One of the "tiebreakers" I use when choosing between two players is the schedule. Every year I go through a process of grading each defense in a number of areas, then plug it into each player's schedule. This helps me figure out which decent players might overachieve because of a favorable slate, and which solid players might disappoint because of a bad slate.
You can read up more on my Projected Strength of Schedule Rankings (PSoS) process and which players have good/bad season-long schedules by position here:| | | .
But I also want to know which quarterbacks have a chance to start the season hot because of a bunch of weak opponents in Weeks 1 through 4. Those tiebreakers also come in handy, especially if I am trying to find a cheap quarterback to kick-start my season with a late-round pick.
So go ahead and put a star next to a signal caller's name on your pre-draft list if they're ranked high here. It means they're projected to face easy opponents early on. Hey, we need all the help we can get.
Week 1-4 Projected Strength of Schedule QB Rankings
Biggest early winners
Ryan Tannehill: It just keeps getting better for Tannehill. The Titans' overall passing PSoS isn't great but at least the first five weeks should give Tannehill a chance at a hot start. The Cardinals, Seahawks, Colts, Jets and Jaguars boast mild-to-measly secondaries with only Arizona hosting a dangerous pass rush. He should thrive now that he's got Julio Jones and A.J. Brown. If you happen to find yourself without a quarterback by Round 9, pair Tannehill with another passer (Matthew Stafford, Carson Wentz, Tua Tagovailoa or any rookie) and begin the season with the Titans' slinger before possibly moving on. A reminder: Tannehill has delivered at least 20 Fantasy points in 21 of his past 26 games.
Jalen Hurts: The whole world's a little nervous about how Hurts will play in his second season. The good news is that his first five matchups (Falcons, 49ers, Cowboys, Chiefs, Panthers) leave little to sweat. In fact, the Eagles might fly into high-scoring shootouts in four of those games. That won't hurt Hurts. Keep him in mind as a top-10 Fantasy passer.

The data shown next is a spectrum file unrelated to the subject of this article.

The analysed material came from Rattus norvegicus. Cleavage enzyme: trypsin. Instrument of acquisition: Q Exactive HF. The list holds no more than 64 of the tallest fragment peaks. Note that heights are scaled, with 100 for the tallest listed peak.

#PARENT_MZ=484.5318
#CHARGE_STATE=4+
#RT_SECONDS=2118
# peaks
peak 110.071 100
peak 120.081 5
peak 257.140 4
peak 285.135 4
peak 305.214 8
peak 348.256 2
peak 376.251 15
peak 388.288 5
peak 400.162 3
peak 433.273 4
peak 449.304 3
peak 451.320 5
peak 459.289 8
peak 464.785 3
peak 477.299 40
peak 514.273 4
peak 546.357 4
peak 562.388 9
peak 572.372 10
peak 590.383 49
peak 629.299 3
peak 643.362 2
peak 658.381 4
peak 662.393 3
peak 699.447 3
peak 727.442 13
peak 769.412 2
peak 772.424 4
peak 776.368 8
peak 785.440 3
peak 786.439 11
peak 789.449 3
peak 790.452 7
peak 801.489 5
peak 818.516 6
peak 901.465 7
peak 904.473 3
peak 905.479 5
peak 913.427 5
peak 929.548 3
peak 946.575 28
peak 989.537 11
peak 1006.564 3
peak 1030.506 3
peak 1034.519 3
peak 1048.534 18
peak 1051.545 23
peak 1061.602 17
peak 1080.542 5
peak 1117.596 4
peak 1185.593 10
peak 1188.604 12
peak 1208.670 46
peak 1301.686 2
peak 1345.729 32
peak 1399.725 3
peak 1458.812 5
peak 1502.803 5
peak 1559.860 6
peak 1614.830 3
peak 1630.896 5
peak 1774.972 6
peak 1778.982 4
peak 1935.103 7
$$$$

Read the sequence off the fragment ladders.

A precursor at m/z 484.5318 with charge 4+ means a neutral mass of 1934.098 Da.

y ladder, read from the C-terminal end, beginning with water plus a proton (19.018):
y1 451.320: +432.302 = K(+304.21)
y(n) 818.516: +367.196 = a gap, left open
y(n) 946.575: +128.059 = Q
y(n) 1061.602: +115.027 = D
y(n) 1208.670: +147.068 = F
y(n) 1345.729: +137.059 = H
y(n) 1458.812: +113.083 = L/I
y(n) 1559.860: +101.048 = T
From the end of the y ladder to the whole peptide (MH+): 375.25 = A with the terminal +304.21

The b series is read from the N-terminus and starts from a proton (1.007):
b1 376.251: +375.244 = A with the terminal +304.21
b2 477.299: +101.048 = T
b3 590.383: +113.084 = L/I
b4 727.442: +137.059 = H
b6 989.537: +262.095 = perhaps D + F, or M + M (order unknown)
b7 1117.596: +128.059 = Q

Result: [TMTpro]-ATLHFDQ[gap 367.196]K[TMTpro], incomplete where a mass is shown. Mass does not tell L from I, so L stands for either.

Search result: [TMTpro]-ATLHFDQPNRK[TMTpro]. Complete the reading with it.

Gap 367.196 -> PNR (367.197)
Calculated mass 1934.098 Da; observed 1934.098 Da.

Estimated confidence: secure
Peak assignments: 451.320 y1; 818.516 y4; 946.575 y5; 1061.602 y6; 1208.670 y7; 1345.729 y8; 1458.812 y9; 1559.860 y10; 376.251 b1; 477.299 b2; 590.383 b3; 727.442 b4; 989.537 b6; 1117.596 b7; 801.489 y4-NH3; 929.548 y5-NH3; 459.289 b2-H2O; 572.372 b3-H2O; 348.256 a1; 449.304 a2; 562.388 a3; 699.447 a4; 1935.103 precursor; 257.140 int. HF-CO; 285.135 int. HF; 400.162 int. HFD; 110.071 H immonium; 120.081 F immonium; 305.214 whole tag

Trevor Lawrence: The schedule-makers did the Jaguars a solid, giving them the Texans right off the bat, then handing them the Cardinals, Bengals and Titans in Weeks 3 through 5. Not only are these games the Jaguars can actually win, but Lawrence should be fairly comfortable piloting the offense. You'll want another Fantasy passer besides Lawrence for Week 2 against Denver, but there is some potential for him to blossom right away. He's a terrific co-starter or No. 2 Fantasy QB.
Kirk Cousins: The bastardized stepchild of Fantasy quarterbacks, Cousins actually has a stellar schedule that runs deep into October. His toughest matchup between Week 1 and 8 is home against the Browns, and all but one squad the Vikings will play have 28-point potential. Minnesota may be forced to load up on points in the first half of the season, something that obviously benefits Cousins. He's hit at least 21 Fantasy points in 18 of his past 27 games and just might be good enough to plug in as a full-time starter.
Ryan Fitzpatrick: Think of it this way -- the Football Team should at the very least be in some shootouts with the Chargers, Giants, Bills and Falcons early on. Only the Bills defense stands out as even remotely scary against the pass. It puts the 38-year-old squarely in position to pump up Fantasy totals early on, which is good because his schedule gets tougher after Week 4.